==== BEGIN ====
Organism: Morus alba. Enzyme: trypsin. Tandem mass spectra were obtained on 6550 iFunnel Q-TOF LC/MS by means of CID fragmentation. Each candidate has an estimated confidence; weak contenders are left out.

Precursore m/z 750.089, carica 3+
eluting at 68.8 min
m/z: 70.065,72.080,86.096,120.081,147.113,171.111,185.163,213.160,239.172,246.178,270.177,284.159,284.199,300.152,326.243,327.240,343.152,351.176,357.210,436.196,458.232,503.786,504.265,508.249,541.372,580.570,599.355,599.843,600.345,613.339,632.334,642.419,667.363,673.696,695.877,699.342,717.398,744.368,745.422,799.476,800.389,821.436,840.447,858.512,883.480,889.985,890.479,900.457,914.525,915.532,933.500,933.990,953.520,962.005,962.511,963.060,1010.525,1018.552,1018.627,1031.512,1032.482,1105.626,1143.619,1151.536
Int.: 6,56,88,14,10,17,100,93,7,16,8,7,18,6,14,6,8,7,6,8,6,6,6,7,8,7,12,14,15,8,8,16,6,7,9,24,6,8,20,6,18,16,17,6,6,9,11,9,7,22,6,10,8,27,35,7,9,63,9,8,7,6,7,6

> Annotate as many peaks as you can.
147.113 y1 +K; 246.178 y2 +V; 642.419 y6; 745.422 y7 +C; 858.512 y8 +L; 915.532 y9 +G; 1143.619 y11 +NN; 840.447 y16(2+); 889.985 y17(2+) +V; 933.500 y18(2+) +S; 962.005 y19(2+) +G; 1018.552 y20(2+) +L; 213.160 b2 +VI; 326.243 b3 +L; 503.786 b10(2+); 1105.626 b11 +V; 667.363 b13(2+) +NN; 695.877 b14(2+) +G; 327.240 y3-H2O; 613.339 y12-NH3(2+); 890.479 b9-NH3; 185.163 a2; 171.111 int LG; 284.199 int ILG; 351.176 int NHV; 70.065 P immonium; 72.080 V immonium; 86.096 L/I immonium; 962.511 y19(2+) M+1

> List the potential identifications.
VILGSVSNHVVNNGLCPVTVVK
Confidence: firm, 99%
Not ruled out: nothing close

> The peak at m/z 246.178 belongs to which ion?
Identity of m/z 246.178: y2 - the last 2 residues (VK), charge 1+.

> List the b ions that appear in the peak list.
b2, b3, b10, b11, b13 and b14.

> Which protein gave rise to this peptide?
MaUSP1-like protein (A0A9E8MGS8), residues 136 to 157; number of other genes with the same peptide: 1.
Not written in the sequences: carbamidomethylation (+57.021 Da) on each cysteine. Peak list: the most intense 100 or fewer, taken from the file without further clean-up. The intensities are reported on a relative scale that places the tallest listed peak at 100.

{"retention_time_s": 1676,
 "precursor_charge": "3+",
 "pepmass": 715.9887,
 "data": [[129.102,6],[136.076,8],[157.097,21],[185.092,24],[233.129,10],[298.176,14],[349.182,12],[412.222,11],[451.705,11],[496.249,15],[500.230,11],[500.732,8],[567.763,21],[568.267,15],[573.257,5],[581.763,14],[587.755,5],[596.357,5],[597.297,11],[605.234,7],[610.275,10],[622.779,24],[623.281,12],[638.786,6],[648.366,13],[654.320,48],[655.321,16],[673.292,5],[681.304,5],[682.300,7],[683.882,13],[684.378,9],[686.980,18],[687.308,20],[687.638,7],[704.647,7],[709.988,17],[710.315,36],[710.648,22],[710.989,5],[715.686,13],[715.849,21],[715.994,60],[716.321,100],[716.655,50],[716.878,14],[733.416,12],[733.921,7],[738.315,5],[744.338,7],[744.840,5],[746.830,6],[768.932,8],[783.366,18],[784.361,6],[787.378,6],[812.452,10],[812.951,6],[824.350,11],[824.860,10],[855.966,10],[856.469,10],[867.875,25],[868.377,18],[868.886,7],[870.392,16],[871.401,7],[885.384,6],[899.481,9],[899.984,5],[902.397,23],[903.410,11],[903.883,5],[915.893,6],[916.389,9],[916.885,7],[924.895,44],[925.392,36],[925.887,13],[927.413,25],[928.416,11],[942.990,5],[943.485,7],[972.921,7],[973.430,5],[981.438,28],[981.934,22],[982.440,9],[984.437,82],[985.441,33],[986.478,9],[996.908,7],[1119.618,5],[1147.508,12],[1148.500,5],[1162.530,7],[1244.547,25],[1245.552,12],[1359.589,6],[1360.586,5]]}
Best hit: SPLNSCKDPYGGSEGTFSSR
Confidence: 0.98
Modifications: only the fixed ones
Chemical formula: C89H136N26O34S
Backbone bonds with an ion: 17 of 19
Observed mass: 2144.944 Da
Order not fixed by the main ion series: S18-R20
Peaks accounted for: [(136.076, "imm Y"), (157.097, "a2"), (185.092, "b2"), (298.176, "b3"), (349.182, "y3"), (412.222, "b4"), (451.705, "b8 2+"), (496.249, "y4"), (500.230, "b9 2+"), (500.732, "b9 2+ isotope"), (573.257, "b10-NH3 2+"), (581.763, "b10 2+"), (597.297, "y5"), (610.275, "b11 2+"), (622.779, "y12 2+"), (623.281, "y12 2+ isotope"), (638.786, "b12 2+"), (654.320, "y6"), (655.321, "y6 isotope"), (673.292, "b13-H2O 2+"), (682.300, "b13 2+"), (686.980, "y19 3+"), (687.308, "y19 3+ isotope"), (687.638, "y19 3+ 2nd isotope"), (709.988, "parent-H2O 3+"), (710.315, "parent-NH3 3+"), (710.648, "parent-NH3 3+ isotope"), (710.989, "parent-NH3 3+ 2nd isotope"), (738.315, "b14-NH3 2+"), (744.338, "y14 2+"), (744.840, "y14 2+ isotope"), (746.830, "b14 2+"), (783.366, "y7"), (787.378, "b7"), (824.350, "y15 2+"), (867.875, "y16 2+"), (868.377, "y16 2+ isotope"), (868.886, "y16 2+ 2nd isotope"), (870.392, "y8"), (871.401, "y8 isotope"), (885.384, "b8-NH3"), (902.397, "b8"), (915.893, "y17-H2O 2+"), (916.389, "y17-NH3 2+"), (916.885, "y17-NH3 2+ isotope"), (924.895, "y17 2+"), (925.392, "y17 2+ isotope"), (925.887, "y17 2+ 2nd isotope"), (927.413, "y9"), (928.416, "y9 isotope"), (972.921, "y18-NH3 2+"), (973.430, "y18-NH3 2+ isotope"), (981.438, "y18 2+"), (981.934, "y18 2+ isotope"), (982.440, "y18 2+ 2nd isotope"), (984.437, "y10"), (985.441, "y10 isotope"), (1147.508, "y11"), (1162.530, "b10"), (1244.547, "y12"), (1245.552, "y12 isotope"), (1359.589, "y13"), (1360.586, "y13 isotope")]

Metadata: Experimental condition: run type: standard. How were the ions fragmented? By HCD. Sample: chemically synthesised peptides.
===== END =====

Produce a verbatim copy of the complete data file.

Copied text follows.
Organism: Morus alba. Enzyme: trypsin. Tandem mass spectra were obtained on 6550 iFunnel Q-TOF LC/MS by means of CID fragmentation. Each candidate has an estimated confidence; weak contenders are left out.

Precursore m/z 750.089, carica 3+
eluting at 68.8 min
m/z: 70.065,72.080,86.096,120.081,147.113,171.111,185.163,213.160,239.172,246.178,270.177,284.159,284.199,300.152,326.243,327.240,343.152,351.176,357.210,436.196,458.232,503.786,504.265,508.249,541.372,580.570,599.355,599.843,600.345,613.339,632.334,642.419,667.363,673.696,695.877,699.342,717.398,744.368,745.422,799.476,800.389,821.436,840.447,858.512,883.480,889.985,890.479,900.457,914.525,915.532,933.500,933.990,953.520,962.005,962.511,963.060,1010.525,1018.552,1018.627,1031.512,1032.482,1105.626,1143.619,1151.536
Int.: 6,56,88,14,10,17,100,93,7,16,8,7,18,6,14,6,8,7,6,8,6,6,6,7,8,7,12,14,15,8,8,16,6,7,9,24,6,8,20,6,18,16,17,6,6,9,11,9,7,22,6,10,8,27,35,7,9,63,9,8,7,6,7,6

> Annotate as many peaks as you can.
147.113 y1 +K; 246.178 y2 +V; 642.419 y6; 745.422 y7 +C; 858.512 y8 +L; 915.532 y9 +G; 1143.619 y11 +NN; 840.447 y16(2+); 889.985 y17(2+) +V; 933.500 y18(2+) +S; 962.005 y19(2+) +G; 1018.552 y20(2+) +L; 213.160 b2 +VI; 326.243 b3 +L; 503.786 b10(2+); 1105.626 b11 +V; 667.363 b13(2+) +NN; 695.877 b14(2+) +G; 327.240 y3-H2O; 613.339 y12-NH3(2+); 890.479 b9-NH3; 185.163 a2; 171.111 int LG; 284.199 int ILG; 351.176 int NHV; 70.065 P immonium; 72.080 V immonium; 86.096 L/I immonium; 962.511 y19(2+) M+1

> List the potential identifications.
VILGSVSNHVVNNGLCPVTVVK
Confidence: firm, 99%
Not ruled out: nothing close

> The peak at m/z 246.178 belongs to which ion?
Identity of m/z 246.178: y2 - the last 2 residues (VK), charge 1+.

> List the b ions that appear in the peak list.
b2, b3, b10, b11, b13 and b14.

> Which protein gave rise to this peptide?
MaUSP1-like protein (A0A9E8MGS8), residues 136 to 157; number of other genes with the same peptide: 1.
Not written in the sequences: carbamidomethylation (+57.021 Da) on each cysteine. Peak list: the most intense 100 or fewer, taken from the file without further clean-up. The intensities are reported on a relative scale that places the tallest listed peak at 100.

{"retention_time_s": 1676,
 "precursor_charge": "3+",
 "pepmass": 715.9887,
 "data": [[129.102,6],[136.076,8],[157.097,21],[185.092,24],[233.129,10],[298.176,14],[349.182,12],[412.222,11],[451.705,11],[496.249,15],[500.230,11],[500.732,8],[567.763,21],[568.267,15],[573.257,5],[581.763,14],[587.755,5],[596.357,5],[597.297,11],[605.234,7],[610.275,10],[622.779,24],[623.281,12],[638.786,6],[648.366,13],[654.320,48],[655.321,16],[673.292,5],[681.304,5],[682.300,7],[683.882,13],[684.378,9],[686.980,18],[687.308,20],[687.638,7],[704.647,7],[709.988,17],[710.315,36],[710.648,22],[710.989,5],[715.686,13],[715.849,21],[715.994,60],[716.321,100],[716.655,50],[716.878,14],[733.416,12],[733.921,7],[738.315,5],[744.338,7],[744.840,5],[746.830,6],[768.932,8],[783.366,18],[784.361,6],[787.378,6],[812.452,10],[812.951,6],[824.350,11],[824.860,10],[855.966,10],[856.469,10],[867.875,25],[868.377,18],[868.886,7],[870.392,16],[871.401,7],[885.384,6],[899.481,9],[899.984,5],[902.397,23],[903.410,11],[903.883,5],[915.893,6],[916.389,9],[916.885,7],[924.895,44],[925.392,36],[925.887,13],[927.413,25],[928.416,11],[942.990,5],[943.485,7],[972.921,7],[973.430,5],[981.438,28],[981.934,22],[982.440,9],[984.437,82],[985.441,33],[986.478,9],[996.908,7],[1119.618,5],[1147.508,12],[1148.500,5],[1162.530,7],[1244.547,25],[1245.552,12],[1359.589,6],[1360.586,5]]}
Best hit: SPLNSCKDPYGGSEGTFSSR
Confidence: 0.98
Modifications: only the fixed ones
Chemical formula: C89H136N26O34S
Backbone bonds with an ion: 17 of 19
Observed mass: 2144.944 Da
Order not fixed by the main ion series: S18-R20
Peaks accounted for: [(136.076, "imm Y"), (157.097, "a2"), (185.092, "b2"), (298.176, "b3"), (349.182, "y3"), (412.222, "b4"), (451.705, "b8 2+"), (496.249, "y4"), (500.230, "b9 2+"), (500.732, "b9 2+ isotope"), (573.257, "b10-NH3 2+"), (581.763, "b10 2+"), (597.297, "y5"), (610.275, "b11 2+"), (622.779, "y12 2+"), (623.281, "y12 2+ isotope"), (638.786, "b12 2+"), (654.320, "y6"), (655.321, "y6 isotope"), (673.292, "b13-H2O 2+"), (682.300, "b13 2+"), (686.980, "y19 3+"), (687.308, "y19 3+ isotope"), (687.638, "y19 3+ 2nd isotope"), (709.988, "parent-H2O 3+"), (710.315, "parent-NH3 3+"), (710.648, "parent-NH3 3+ isotope"), (710.989, "parent-NH3 3+ 2nd isotope"), (738.315, "b14-NH3 2+"), (744.338, "y14 2+"), (744.840, "y14 2+ isotope"), (746.830, "b14 2+"), (783.366, "y7"), (787.378, "b7"), (824.350, "y15 2+"), (867.875, "y16 2+"), (868.377, "y16 2+ isotope"), (868.886, "y16 2+ 2nd isotope"), (870.392, "y8"), (871.401, "y8 isotope"), (885.384, "b8-NH3"), (902.397, "b8"), (915.893, "y17-H2O 2+"), (916.389, "y17-NH3 2+"), (916.885, "y17-NH3 2+ isotope"), (924.895, "y17 2+"), (925.392, "y17 2+ isotope"), (925.887, "y17 2+ 2nd isotope"), (927.413, "y9"), (928.416, "y9 isotope"), (972.921, "y18-NH3 2+"), (973.430, "y18-NH3 2+ isotope"), (981.438, "y18 2+"), (981.934, "y18 2+ isotope"), (982.440, "y18 2+ 2nd isotope"), (984.437, "y10"), (985.441, "y10 isotope"), (1147.508, "y11"), (1162.530, "b10"), (1244.547, "y12"), (1245.552, "y12 isotope"), (1359.589, "y13"), (1360.586, "y13 isotope")]

Metadata: Experimental condition: run type: standard. How were the ions fragmented? By HCD. Sample: chemically synthesised peptides.